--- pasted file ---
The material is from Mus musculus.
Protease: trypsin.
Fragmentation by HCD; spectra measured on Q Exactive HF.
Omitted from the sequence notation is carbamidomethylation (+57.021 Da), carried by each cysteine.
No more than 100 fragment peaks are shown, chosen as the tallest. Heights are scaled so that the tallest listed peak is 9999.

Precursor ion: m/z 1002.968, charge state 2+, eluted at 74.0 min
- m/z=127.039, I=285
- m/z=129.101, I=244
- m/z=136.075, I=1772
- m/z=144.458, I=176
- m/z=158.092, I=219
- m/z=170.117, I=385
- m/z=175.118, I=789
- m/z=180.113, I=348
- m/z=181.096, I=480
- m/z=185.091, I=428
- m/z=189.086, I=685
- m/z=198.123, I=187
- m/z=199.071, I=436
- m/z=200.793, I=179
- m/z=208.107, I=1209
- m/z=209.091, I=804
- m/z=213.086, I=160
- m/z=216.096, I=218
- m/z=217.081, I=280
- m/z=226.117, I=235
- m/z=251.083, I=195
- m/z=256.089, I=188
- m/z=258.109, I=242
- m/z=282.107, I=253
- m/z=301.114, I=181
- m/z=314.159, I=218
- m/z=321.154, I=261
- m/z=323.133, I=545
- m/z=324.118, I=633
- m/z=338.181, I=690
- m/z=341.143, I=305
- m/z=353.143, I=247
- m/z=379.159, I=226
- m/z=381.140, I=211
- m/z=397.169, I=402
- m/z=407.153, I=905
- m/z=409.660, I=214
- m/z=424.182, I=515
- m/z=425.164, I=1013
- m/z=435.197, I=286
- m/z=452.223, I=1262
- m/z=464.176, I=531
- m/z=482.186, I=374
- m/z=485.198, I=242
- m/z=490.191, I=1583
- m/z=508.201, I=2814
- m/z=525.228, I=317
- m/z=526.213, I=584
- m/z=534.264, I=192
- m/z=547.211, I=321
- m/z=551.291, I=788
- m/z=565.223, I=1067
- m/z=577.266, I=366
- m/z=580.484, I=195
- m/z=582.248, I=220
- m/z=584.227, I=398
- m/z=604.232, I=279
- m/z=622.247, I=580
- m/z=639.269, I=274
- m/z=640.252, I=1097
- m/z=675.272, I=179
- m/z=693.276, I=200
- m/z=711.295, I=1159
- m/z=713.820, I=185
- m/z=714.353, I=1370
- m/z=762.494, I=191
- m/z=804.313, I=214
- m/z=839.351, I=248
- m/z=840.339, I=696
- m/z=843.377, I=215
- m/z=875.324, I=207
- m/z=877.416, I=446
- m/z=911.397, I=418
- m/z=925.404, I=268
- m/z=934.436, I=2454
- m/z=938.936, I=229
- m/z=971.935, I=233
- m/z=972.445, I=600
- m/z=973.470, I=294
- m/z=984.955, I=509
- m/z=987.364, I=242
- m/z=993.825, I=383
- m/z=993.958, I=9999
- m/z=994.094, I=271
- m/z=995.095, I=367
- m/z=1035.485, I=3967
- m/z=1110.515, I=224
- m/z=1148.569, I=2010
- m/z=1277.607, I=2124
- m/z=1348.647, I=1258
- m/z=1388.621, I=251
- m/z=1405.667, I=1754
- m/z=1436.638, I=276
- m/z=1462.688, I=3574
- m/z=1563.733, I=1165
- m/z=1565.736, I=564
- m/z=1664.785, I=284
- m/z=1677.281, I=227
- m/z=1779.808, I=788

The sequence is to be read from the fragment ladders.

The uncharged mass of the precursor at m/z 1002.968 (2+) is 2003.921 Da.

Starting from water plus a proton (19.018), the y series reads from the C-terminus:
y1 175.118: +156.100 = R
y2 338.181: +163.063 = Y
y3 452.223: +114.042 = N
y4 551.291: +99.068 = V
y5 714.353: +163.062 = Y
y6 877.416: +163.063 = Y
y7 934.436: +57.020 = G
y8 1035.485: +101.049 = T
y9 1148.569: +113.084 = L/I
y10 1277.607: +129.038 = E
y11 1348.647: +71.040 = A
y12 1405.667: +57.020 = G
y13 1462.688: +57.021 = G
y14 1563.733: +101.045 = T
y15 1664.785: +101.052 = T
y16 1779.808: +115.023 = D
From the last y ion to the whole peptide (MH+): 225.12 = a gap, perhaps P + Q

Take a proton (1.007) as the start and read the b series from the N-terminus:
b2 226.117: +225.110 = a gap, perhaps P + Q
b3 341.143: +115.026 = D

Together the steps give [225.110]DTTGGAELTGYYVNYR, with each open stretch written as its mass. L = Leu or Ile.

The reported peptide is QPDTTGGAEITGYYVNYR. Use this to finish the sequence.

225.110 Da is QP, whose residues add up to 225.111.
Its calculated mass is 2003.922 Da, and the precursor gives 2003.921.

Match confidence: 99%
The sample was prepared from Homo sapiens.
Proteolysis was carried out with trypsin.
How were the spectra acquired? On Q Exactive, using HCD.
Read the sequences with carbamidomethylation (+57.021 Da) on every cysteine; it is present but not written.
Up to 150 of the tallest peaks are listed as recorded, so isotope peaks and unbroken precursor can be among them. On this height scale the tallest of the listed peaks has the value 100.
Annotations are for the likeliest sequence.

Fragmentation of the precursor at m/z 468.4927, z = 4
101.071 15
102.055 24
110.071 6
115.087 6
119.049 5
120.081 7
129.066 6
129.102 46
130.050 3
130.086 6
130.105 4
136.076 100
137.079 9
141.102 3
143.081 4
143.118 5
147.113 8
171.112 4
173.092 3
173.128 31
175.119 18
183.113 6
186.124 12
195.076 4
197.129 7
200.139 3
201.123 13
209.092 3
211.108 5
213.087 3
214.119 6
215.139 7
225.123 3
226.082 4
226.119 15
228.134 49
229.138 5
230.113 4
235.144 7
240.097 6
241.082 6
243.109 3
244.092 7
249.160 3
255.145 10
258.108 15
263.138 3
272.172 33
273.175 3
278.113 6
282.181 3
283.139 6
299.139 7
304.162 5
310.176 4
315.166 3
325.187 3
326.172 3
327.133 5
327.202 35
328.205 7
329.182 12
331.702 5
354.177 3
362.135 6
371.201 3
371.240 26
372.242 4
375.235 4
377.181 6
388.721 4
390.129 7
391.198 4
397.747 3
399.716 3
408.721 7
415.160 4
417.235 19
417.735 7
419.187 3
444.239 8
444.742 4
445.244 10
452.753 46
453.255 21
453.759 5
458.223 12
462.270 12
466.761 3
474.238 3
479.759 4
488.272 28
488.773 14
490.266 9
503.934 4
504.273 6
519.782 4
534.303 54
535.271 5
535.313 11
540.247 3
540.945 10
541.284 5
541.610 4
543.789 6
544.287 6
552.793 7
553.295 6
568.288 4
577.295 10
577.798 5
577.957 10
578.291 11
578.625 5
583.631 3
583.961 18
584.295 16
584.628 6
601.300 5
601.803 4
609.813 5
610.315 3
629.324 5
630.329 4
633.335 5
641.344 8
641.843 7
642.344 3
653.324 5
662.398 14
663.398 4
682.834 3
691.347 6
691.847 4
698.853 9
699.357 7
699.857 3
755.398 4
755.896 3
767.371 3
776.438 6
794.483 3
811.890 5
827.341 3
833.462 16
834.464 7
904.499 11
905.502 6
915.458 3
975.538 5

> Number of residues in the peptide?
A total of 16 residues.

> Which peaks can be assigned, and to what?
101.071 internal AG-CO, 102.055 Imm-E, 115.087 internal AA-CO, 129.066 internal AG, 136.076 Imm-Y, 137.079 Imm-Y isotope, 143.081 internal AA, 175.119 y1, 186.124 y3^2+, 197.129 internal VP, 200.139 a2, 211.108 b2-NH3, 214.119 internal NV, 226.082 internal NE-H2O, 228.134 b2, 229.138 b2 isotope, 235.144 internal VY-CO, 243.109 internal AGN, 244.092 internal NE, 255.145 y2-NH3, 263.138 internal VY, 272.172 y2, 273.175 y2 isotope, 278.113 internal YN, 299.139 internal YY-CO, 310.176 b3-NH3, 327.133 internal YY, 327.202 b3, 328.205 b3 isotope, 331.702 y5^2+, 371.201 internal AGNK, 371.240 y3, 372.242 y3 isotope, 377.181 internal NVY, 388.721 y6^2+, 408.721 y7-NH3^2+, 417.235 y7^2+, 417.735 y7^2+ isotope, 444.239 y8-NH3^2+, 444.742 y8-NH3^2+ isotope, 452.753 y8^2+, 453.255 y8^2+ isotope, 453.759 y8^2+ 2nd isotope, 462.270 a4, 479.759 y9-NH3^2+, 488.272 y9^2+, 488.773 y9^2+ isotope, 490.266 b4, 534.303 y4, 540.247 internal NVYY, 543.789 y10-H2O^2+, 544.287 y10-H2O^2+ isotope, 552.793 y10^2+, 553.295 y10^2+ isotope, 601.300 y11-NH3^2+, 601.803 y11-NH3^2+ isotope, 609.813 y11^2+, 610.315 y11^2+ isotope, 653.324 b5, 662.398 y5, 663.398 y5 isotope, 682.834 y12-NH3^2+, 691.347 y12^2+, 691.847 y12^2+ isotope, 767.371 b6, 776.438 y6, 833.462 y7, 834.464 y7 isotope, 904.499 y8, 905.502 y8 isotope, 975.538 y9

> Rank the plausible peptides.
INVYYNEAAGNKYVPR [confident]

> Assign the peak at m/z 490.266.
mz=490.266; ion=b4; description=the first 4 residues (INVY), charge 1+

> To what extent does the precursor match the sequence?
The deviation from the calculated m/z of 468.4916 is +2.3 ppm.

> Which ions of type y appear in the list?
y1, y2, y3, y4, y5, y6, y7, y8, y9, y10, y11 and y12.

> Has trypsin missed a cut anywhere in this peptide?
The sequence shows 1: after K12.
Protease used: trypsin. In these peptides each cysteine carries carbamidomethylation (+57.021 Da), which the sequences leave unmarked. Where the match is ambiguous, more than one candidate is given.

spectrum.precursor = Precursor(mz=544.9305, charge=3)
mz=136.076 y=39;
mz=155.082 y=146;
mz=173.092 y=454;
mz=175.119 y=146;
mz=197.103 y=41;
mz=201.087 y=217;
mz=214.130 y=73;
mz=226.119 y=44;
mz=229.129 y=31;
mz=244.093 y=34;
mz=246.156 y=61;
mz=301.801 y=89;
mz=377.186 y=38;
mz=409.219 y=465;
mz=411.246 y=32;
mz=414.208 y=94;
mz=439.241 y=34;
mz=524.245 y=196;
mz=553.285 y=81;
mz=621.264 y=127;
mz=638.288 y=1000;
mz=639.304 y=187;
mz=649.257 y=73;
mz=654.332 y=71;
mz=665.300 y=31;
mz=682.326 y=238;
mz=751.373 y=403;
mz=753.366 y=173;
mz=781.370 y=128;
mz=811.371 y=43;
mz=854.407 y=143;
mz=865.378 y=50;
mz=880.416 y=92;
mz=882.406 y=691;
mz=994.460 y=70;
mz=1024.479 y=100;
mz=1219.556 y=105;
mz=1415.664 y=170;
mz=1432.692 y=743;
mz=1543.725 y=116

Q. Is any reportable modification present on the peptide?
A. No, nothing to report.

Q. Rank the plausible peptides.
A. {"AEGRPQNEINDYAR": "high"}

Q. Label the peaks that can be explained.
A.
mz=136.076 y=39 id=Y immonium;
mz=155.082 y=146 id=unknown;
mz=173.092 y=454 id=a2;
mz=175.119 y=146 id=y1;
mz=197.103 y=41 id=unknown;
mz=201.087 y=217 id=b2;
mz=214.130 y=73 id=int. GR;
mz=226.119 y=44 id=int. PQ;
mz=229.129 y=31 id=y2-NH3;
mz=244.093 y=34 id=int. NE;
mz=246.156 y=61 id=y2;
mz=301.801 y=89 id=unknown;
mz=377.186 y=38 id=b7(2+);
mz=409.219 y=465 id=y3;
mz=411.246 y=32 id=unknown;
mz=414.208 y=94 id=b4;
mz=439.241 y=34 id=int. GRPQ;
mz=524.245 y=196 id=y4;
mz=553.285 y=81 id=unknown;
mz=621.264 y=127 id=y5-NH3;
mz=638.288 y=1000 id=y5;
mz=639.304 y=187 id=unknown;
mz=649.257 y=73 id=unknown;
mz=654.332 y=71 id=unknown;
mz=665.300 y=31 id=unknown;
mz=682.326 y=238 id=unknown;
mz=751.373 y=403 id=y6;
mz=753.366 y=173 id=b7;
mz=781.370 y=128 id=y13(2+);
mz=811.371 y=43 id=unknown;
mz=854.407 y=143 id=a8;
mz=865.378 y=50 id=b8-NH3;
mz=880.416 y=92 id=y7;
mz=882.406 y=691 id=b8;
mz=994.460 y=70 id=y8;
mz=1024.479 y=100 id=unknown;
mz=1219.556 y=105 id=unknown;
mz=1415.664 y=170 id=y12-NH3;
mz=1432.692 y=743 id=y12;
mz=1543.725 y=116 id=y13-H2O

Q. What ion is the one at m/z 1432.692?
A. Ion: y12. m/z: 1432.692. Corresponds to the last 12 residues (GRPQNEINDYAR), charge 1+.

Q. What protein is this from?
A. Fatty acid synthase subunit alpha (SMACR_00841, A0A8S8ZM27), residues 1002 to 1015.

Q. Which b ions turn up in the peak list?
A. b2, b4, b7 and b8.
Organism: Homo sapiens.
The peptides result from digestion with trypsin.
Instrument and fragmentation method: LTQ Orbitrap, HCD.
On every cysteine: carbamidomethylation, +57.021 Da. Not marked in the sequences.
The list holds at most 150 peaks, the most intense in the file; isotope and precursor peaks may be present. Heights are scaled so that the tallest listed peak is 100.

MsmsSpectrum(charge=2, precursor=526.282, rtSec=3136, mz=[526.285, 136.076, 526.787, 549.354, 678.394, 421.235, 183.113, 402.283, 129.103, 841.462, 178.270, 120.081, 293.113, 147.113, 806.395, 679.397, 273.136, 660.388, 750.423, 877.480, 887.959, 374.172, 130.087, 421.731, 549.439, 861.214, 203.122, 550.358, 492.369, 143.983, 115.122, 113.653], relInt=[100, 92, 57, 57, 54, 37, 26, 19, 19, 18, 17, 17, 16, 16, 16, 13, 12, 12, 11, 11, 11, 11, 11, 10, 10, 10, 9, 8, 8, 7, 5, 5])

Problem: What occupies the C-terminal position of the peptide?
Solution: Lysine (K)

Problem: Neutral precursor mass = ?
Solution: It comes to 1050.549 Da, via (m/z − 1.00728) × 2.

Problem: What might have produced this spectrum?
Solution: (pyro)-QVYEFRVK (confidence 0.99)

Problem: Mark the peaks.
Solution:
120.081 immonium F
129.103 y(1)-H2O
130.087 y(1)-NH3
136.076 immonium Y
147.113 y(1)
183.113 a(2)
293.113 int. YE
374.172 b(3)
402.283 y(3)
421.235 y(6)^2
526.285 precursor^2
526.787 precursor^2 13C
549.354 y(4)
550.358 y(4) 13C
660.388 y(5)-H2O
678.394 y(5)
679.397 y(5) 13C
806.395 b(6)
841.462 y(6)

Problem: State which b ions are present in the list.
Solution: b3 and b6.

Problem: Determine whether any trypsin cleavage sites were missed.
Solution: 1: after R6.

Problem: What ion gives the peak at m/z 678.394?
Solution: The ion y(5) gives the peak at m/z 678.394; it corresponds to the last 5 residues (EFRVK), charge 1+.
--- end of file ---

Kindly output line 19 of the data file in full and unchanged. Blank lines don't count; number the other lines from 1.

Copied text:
- m/z=199.071, I=436